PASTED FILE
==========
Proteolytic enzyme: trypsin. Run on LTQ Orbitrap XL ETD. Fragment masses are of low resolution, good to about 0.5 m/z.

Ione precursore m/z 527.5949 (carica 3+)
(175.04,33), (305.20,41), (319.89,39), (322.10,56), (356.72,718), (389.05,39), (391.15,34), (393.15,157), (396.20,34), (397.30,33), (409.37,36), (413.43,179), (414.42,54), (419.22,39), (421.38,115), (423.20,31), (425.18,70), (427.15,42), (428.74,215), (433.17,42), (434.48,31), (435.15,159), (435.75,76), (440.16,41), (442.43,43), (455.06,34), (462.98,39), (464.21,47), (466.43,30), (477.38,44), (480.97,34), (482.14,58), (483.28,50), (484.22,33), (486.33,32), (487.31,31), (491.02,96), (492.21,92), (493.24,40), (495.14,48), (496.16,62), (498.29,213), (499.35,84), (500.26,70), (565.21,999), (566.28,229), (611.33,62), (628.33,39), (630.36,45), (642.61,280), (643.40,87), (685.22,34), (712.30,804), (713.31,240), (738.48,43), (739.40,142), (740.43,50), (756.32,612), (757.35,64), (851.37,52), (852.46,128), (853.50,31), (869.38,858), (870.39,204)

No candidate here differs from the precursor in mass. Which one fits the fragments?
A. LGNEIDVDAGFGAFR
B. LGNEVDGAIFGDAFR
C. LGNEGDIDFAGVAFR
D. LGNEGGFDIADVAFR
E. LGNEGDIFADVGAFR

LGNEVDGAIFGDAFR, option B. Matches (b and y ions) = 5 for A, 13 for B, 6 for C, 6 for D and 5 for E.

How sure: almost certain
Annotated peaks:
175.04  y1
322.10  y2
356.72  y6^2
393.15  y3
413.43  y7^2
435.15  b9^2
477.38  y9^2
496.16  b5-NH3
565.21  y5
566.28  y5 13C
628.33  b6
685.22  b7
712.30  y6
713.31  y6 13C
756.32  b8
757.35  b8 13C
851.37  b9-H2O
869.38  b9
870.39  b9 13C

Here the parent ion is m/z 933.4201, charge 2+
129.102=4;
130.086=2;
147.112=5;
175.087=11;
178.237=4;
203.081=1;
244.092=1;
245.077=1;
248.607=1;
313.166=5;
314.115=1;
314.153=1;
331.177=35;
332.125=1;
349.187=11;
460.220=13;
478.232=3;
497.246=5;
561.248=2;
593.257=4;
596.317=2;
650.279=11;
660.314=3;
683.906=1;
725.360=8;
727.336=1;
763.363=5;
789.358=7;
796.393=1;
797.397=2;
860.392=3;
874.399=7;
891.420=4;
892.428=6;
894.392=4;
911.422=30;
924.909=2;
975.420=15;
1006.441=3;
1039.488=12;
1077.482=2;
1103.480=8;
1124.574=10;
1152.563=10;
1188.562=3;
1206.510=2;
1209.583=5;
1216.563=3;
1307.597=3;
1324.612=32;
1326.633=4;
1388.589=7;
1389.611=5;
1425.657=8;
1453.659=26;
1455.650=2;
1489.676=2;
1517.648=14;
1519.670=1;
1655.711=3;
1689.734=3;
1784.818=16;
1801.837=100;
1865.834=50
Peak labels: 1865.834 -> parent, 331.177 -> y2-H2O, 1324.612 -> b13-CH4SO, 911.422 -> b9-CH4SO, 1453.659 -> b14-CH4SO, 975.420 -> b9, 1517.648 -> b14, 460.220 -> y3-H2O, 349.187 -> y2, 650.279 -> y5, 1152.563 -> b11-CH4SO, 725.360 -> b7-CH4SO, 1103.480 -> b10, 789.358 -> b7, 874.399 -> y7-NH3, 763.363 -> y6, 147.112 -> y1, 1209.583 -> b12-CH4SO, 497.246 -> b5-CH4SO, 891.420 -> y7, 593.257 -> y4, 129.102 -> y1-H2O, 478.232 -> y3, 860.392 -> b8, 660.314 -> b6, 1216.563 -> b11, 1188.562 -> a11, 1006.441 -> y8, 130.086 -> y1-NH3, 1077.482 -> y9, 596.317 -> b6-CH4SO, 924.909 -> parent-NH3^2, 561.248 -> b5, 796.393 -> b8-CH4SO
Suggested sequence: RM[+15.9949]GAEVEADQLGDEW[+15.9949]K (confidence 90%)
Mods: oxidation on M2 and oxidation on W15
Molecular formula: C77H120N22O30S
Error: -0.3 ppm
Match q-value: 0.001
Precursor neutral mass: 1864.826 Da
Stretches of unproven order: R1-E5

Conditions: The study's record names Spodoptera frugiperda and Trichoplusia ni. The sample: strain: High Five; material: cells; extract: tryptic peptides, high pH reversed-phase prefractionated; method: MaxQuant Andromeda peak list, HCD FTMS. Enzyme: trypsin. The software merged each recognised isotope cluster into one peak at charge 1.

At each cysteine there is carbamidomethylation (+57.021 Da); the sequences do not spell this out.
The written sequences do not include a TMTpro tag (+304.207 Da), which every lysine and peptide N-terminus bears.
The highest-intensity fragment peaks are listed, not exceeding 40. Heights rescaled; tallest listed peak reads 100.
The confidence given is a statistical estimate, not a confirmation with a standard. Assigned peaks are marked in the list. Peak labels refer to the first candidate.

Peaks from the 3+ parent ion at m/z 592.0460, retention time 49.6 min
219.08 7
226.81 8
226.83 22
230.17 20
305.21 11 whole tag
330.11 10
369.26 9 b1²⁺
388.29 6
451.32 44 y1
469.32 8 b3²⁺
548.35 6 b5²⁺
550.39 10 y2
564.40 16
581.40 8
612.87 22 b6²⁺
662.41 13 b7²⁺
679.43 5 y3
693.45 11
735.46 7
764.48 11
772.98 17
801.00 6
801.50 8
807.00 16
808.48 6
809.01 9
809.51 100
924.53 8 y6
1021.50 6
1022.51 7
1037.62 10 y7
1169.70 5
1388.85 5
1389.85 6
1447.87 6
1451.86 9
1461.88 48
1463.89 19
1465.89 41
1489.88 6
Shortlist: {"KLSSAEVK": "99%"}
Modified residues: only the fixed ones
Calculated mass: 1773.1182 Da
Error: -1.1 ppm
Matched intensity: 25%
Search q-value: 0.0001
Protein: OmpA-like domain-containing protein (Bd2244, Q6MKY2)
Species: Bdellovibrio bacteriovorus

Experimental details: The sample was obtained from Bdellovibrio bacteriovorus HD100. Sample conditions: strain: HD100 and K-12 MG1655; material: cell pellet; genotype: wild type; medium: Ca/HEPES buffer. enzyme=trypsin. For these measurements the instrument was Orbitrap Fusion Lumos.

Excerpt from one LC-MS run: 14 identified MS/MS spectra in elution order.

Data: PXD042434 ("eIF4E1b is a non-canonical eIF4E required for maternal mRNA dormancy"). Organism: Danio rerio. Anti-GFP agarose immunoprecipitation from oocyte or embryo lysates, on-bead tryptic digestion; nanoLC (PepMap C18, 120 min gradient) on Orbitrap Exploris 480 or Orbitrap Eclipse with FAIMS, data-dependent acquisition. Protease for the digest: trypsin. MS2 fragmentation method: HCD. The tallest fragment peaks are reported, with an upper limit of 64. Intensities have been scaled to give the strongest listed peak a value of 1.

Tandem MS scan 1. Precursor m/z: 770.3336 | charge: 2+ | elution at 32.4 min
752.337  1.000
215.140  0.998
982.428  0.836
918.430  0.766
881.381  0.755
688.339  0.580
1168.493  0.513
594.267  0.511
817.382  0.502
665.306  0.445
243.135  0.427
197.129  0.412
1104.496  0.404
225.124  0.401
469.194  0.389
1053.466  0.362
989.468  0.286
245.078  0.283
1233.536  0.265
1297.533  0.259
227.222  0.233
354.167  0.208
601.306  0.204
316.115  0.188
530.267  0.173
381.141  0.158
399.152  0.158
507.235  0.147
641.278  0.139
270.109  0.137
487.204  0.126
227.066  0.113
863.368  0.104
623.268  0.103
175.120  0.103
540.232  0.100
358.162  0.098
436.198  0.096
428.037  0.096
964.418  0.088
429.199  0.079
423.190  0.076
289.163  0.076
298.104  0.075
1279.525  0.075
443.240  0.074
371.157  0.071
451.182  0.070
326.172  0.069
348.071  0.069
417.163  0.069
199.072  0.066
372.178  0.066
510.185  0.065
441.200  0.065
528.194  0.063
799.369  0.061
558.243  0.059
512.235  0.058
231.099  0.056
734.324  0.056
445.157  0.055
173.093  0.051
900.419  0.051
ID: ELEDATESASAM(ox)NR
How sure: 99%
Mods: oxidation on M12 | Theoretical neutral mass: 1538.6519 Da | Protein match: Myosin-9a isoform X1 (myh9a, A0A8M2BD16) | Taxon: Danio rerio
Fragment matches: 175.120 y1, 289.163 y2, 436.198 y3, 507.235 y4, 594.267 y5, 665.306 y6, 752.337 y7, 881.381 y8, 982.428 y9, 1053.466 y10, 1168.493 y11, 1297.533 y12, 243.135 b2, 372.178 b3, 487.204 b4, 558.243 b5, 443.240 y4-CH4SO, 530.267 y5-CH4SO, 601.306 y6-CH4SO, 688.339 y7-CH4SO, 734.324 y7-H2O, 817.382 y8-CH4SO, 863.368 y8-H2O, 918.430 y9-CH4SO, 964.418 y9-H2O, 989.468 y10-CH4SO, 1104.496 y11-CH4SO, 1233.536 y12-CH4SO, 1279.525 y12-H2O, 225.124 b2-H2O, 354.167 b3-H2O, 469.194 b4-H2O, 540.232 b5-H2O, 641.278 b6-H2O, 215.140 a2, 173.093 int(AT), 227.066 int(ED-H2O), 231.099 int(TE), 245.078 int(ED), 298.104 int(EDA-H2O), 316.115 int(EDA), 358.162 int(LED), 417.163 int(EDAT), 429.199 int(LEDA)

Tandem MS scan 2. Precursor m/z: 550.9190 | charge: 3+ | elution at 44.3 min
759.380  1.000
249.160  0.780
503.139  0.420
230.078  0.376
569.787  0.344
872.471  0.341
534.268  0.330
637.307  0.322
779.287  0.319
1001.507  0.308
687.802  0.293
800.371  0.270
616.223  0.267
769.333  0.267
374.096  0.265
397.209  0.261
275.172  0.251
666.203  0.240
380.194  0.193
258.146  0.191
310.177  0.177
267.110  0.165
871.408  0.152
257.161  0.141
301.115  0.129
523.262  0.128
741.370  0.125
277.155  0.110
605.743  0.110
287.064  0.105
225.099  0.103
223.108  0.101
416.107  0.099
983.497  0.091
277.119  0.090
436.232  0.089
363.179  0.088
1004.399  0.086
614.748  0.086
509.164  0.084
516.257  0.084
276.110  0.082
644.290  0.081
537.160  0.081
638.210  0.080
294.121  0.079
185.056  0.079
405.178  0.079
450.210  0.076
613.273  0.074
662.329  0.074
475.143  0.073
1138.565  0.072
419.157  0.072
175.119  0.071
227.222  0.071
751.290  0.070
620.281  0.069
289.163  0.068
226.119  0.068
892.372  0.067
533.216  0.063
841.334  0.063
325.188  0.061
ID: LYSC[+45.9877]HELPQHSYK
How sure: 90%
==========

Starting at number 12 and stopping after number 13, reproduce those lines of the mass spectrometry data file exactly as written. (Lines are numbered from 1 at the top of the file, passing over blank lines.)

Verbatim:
Annotated peaks:
175.04  y1